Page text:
DENVER -- President Clinton brought his crusade for tougher federal gun control laws to Colorado on Wednesday, vigorously promoting local efforts to put on the state ballot an initiative to require background checks of all buyers at gun shows.
The president's visit came just eight days before what promises to be an emotional first anniversary of the tragedy at nearby Littleton, where two students at Columbine High School shot to death 12 classmates and a teacher before killing themselves.
''You deserve a national government that follows your lead,'' Clinton told several thousand gun control supporters at the Colorado Convention Center.
The president spoke with great fervor and often with emotion. He told his audience that the eyes of the nation are on Colorado, ''a state with a broken heart.''
If the initiative effort here succeeds, ''other states will follow your lead,'' Clinton predicted.
Colorado Gov. Bill Owens, a Republican who also backs the initiative, stayed away from the rally, saying he did not want to participate in an event at which Clinton sought to pressure a GOP-controlled Congress to act on the gun show issue.
But Clinton insisted: ''This is not about party politics. It's about saving people's lives.''
Last year's Columbine shootings spurred the Senate to approve several gun control proposals, including a controversial bid to ensure that all those who buy firearms at gun shows are subjected to background checks that could take as long as three days to complete. Such checks are designed to prevent felons from obtaining guns.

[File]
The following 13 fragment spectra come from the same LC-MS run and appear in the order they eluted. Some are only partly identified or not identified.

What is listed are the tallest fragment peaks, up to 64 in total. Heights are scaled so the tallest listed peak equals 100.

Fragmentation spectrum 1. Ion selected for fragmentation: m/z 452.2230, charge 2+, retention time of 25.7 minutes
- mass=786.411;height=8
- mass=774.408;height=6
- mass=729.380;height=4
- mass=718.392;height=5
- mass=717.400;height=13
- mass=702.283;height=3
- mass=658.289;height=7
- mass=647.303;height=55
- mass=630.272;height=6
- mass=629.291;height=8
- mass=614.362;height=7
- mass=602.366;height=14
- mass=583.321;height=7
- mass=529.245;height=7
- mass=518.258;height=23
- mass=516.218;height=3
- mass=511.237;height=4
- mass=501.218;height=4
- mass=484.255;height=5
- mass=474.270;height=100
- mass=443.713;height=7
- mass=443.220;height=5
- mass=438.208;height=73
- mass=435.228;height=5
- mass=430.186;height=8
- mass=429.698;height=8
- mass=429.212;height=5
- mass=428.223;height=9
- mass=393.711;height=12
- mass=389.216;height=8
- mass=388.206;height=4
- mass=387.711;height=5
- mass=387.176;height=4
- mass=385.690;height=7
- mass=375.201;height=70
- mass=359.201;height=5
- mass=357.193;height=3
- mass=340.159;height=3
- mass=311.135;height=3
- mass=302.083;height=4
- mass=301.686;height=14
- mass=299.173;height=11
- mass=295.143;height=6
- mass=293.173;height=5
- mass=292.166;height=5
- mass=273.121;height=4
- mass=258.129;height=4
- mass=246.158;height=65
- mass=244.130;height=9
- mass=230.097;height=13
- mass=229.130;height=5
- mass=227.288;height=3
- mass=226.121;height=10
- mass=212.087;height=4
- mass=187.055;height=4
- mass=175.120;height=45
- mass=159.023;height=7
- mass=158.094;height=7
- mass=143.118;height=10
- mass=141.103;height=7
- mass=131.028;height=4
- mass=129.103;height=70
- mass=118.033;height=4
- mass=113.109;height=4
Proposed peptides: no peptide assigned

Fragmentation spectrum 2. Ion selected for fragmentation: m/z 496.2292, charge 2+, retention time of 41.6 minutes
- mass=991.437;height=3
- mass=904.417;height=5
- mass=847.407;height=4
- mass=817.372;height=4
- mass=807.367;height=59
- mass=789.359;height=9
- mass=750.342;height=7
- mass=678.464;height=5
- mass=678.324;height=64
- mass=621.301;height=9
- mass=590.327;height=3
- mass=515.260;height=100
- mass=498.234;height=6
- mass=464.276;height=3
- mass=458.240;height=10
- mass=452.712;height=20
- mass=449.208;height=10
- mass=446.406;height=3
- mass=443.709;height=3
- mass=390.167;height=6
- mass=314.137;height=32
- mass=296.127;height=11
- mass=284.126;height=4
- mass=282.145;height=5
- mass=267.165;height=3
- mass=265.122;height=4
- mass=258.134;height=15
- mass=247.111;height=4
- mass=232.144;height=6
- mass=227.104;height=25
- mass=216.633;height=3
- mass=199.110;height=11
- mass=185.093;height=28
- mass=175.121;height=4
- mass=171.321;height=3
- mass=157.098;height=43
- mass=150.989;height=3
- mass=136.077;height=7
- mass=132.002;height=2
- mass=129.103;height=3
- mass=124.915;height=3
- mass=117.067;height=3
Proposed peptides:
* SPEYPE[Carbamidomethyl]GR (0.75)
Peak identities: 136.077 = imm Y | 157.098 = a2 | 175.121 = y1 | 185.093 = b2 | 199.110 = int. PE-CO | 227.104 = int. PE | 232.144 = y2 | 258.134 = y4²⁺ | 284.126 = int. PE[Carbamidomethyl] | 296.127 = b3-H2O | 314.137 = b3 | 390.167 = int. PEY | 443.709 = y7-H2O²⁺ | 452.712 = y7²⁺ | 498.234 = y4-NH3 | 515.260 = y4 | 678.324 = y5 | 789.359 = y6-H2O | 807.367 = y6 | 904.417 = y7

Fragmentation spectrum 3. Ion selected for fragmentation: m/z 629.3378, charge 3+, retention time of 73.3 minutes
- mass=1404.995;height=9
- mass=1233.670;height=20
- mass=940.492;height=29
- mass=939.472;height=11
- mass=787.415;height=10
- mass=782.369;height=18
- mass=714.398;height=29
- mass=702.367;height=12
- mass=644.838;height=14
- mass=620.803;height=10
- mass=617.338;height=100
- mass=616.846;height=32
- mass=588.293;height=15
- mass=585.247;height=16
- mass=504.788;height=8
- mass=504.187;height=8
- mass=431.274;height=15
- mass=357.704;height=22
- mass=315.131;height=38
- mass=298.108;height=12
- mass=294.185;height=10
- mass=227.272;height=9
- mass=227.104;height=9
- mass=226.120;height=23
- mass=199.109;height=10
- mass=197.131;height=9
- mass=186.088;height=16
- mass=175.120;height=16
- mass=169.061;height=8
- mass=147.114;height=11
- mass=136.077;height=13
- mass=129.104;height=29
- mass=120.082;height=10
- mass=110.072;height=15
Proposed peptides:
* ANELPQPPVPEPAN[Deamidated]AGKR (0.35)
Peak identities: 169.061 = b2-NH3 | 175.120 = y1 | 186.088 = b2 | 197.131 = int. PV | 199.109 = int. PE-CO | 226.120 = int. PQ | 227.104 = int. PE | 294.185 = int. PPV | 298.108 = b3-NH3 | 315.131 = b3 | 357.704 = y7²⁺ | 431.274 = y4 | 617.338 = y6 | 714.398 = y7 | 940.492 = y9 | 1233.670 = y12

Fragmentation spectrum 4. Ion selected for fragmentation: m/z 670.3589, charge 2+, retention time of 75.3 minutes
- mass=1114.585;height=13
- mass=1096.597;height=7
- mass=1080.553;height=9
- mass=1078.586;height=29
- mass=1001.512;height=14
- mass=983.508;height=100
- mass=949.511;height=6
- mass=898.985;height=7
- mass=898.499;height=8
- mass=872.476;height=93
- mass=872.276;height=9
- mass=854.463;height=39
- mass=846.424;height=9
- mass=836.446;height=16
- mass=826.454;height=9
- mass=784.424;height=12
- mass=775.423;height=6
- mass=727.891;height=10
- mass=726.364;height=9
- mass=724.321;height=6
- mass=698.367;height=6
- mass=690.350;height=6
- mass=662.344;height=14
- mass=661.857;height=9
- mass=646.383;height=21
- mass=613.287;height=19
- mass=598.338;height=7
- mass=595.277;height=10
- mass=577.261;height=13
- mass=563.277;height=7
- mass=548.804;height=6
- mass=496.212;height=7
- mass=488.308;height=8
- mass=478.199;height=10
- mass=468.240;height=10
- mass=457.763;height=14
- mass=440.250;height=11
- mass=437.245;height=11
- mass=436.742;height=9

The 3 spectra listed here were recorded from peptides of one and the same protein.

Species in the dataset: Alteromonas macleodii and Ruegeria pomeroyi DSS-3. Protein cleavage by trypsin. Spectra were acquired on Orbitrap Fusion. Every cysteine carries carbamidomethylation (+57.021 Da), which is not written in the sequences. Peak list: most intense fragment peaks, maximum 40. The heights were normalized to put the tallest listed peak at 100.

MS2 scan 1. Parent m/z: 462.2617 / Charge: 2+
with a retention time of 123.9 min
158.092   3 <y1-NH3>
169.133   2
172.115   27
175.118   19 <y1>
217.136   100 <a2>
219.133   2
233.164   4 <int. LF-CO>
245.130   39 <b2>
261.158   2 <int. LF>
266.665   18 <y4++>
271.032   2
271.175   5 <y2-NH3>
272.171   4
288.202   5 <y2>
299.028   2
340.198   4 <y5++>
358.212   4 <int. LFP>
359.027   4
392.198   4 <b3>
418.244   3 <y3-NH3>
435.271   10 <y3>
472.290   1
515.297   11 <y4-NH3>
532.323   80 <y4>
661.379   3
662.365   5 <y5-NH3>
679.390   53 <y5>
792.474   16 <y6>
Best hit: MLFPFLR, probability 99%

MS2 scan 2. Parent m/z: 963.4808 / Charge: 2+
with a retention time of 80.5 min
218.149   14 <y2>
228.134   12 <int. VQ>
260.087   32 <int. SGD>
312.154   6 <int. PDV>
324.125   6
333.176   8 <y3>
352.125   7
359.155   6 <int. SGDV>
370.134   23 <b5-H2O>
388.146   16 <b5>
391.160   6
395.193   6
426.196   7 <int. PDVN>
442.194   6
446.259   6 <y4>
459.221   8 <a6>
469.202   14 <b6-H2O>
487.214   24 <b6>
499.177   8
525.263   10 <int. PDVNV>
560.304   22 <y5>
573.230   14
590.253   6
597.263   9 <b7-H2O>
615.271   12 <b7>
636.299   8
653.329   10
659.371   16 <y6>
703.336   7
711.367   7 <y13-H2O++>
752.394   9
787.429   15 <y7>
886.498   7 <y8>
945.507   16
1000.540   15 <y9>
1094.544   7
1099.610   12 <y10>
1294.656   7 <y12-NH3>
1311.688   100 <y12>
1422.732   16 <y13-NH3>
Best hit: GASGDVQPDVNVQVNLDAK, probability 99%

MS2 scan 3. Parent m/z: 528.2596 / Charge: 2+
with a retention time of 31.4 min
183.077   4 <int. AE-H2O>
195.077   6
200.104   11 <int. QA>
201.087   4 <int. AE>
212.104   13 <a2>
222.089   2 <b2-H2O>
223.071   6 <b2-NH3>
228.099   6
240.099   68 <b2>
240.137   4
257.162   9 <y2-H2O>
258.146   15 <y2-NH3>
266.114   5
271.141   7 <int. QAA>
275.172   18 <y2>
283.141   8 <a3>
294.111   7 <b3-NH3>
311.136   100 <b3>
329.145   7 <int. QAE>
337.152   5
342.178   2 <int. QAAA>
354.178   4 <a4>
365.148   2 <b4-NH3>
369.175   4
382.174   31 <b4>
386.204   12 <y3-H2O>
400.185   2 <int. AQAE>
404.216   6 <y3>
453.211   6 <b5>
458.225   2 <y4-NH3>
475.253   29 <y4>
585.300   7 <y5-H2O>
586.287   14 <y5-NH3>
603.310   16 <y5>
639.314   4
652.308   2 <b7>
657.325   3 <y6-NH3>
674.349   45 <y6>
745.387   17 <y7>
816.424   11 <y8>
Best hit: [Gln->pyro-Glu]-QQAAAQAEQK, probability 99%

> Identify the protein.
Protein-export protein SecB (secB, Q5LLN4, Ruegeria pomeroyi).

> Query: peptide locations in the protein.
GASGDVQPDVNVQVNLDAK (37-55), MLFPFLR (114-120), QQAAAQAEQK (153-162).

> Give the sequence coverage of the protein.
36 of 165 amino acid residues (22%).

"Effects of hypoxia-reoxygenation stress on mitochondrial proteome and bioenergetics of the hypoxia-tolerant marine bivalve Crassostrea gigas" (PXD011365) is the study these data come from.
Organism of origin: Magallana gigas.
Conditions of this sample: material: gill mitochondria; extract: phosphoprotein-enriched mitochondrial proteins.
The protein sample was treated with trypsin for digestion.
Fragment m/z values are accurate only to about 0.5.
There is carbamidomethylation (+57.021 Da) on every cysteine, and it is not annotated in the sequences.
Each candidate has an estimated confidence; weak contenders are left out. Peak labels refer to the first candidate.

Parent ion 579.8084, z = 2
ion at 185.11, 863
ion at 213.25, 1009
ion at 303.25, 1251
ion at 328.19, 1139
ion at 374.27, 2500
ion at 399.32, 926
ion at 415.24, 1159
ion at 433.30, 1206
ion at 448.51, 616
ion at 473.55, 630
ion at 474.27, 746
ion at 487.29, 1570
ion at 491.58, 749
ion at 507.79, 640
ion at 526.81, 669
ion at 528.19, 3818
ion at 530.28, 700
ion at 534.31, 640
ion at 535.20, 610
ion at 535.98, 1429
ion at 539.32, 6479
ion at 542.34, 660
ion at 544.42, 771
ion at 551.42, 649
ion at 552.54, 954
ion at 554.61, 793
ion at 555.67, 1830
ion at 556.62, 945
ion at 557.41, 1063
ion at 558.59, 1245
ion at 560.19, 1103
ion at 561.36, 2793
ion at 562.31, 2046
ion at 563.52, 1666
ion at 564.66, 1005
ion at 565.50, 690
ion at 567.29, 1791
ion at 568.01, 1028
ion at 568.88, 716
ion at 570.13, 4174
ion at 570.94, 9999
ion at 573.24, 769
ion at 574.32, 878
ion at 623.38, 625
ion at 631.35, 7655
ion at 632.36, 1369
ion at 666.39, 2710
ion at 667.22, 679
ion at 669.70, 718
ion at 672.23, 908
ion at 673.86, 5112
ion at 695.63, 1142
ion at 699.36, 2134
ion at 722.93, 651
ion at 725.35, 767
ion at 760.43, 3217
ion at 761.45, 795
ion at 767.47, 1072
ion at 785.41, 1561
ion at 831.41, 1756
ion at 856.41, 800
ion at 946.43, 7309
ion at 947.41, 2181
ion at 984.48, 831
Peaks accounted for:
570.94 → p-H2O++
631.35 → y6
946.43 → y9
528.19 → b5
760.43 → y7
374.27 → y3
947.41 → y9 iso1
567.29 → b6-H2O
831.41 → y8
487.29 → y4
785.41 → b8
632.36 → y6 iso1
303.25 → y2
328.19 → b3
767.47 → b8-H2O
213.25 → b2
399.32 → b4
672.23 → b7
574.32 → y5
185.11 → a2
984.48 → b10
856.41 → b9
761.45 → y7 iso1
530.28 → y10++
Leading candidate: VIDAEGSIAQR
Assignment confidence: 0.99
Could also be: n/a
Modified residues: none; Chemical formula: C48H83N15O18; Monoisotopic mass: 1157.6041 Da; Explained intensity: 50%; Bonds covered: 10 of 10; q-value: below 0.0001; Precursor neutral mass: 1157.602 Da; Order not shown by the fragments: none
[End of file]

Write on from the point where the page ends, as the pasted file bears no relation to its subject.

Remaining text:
Largely because of opposition to the gun show provision, all of the gun control measures have been stalled in the House.
In Washington on Wednesday, Rep. Henry J. Hyde, R-Ill., chairman of the House Judiciary Committee, sent a letter to Clinton blaming Democrats for the impasse on the legislation. House Democrats, Hyde said, have chosen ''sound bites at the expense of sound policies.''
But Rep. John Conyers, D-Mich., the panel's top Democrat, said that a compromise Hyde is promoting contains ''the same old loopholes'' as previous proposals.
Outside the hall where Clinton spoke in Denver, several hundred anti-gun control demonstrators noisily protested. One person in the auditorium interrupted Clinton's remarks, shouting a protest against U.S. policy toward Iraq. He was quickly shouted down as the president told him: ''Sir, this meeting is not about you and not about me. So would you please let me give the speech?''
The focus of the rally was the gun show issue, which Clinton called ''a serious problem.'' The rally was sponsored by SAFE Colorado, a grass-roots organization leading the petition drive to put the initiative on the state ballot.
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